Denis Healey’s son: “My father would have made a rubbish PM”
Guest post by Tim Healey (pictured right www.timhealey.co.uk)
A recent article in The Independent on Sunday (30 June 2013) itemises my father, Denis Healey, as number nine in its list of ‘The Best Prime Ministers We Never Had’.
Not so. I think my father would have made a rubbish prime minister. He was not clubbable enough; never bothered to nurture a coterie of supporters. And, suffering fools not gladly he could privately be very diminishing about people who were in his own camp. Dad’s supreme confidence in his own judgements, forged in that mighty, double-first Balliol man’s brain, meant that he lacked the simpler chairman-like skill of listening to other people.
I think he was happiest heading a department, where he was not so much pitting himself against people as against intellectual problems, whether relating to Defence or the Exchequer. He loathed being in Opposition, because it seemed to him all about point-scoring, not problem-solving. I do believe that he saw himself as a public servant, and was entirely content serving under a prime minister better skilled at premiership than he. An almost soldierly loyalty was one of his virtues in politic, a quality perhaps learned in the war but also, I believe, a part of his temperament. Dad was completely loyal to the Labour Party when many of his closest political allies were defecting to the SDP. He was completely loyal to Harold Wilson (who he did not much like) and to Michael Foot (who he liked, despite Foot’s own, glaring lack of premiership qualities).
I believe that Dad was most comfortable working for Jim Callaghan, a personal friend who shared his centre-right views within the Labour Party. Absolutely no part of my father would ever have manoeuvred to replace him as premier. In fact, it was quite the reverse. When Callaghan’s retirement became imminent I found Dad musing by the pool at his home near Alfriston in East Sussex.
‘They’re talking about me as possibly the next prime minister.’
‘Well, of course,’ I said, ‘You’re the obvious choice.’
‘It’s ridiculous,’ he repeated.
Denis Healey, Classic Virgo! You’ll have to forgive me, but as a child of the Sixties I take a passing interest in star signs. Virgos are characterised by hard work, organizational ability and an intensely critical, discriminating intelligence. They tend to be perfectionists, favour orderly routines and possess an unwavering attention to detail. That’s Dad all right. He is 96 now, and has kept a diary, methodically and pretty much daily since his teens. His huge library of books, records and newspaper cuttings has always been filed with an extraordinary neatness, and while my mother was alive he disapproved of – or was frankly baffled by – the clutter in her study.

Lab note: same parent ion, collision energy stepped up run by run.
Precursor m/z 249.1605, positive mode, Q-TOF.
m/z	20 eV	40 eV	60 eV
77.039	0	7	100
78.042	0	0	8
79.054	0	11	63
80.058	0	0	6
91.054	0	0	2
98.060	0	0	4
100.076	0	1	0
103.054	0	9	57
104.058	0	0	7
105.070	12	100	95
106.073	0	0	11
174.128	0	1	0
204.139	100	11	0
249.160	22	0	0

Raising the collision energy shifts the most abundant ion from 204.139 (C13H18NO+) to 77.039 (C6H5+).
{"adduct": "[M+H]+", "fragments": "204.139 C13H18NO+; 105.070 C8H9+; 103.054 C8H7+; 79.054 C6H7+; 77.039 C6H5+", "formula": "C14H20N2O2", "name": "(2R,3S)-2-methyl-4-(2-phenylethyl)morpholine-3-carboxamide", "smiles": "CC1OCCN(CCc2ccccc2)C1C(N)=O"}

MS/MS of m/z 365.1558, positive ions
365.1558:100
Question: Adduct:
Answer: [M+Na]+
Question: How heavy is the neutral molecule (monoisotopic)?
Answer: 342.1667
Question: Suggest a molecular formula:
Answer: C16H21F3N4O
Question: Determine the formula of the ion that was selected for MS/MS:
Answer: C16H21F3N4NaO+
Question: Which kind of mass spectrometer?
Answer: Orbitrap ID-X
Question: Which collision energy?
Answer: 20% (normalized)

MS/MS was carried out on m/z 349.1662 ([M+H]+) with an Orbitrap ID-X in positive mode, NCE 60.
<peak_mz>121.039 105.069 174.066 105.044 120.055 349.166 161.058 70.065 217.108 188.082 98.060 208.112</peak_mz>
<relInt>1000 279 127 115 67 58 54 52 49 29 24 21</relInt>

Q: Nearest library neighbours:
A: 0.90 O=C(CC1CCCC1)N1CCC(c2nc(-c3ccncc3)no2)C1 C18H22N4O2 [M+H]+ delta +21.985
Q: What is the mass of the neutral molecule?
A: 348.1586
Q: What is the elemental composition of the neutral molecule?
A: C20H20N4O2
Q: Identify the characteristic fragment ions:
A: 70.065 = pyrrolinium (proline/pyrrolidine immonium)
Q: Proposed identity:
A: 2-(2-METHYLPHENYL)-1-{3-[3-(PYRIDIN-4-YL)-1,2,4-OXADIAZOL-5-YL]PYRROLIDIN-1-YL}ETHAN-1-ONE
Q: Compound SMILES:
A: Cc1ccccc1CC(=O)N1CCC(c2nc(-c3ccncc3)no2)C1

The downside of all that diligence and efficiency is a tendency to be hypercritical which can manifest in rude and domineering behaviour. These traits my father certainly exhibited in his political life, and they did him no favours with the more sensitive souls in the Labour Party.
Above all, Virgos are said to have an ethic of utility to society imprinted in their DNA. Their motto is ‘I serve’. They are not known for an ability to handle public life, often preferring to work alone, or in the background. Is that why, when the issue of the premiership came up, Dad just sort of went blank? It wasn’t that he didn’t want the job. He couldn’t imagine it. It was, well, ridiculous.
A brilliant perception! Unfortunately a brief look at the historical record reveals that three notable British premiers were Virgos: Henry Campbell-Bannerman; Herbert Asquith and Andrew Bonar Law. Bonar Law was the shortest-serving Prime Minister of the 20th century, which might give some credence to my theory that Virgos are unsuited to premiership. However, Asquith was the longest continuously serving premier in the 20th century before Mrs Thatcher.
Drat! There goes another theory. You will have to excuse me on the grounds that I am, myself, a Gemini and we are known for a tendency to favour enchanting fantasies over matters of sober fact.
Photograph of Tim Healey © Tim Healey www.timhealey.co.uk; Denis Healey: GettyTagged in: contemporary history, denis healey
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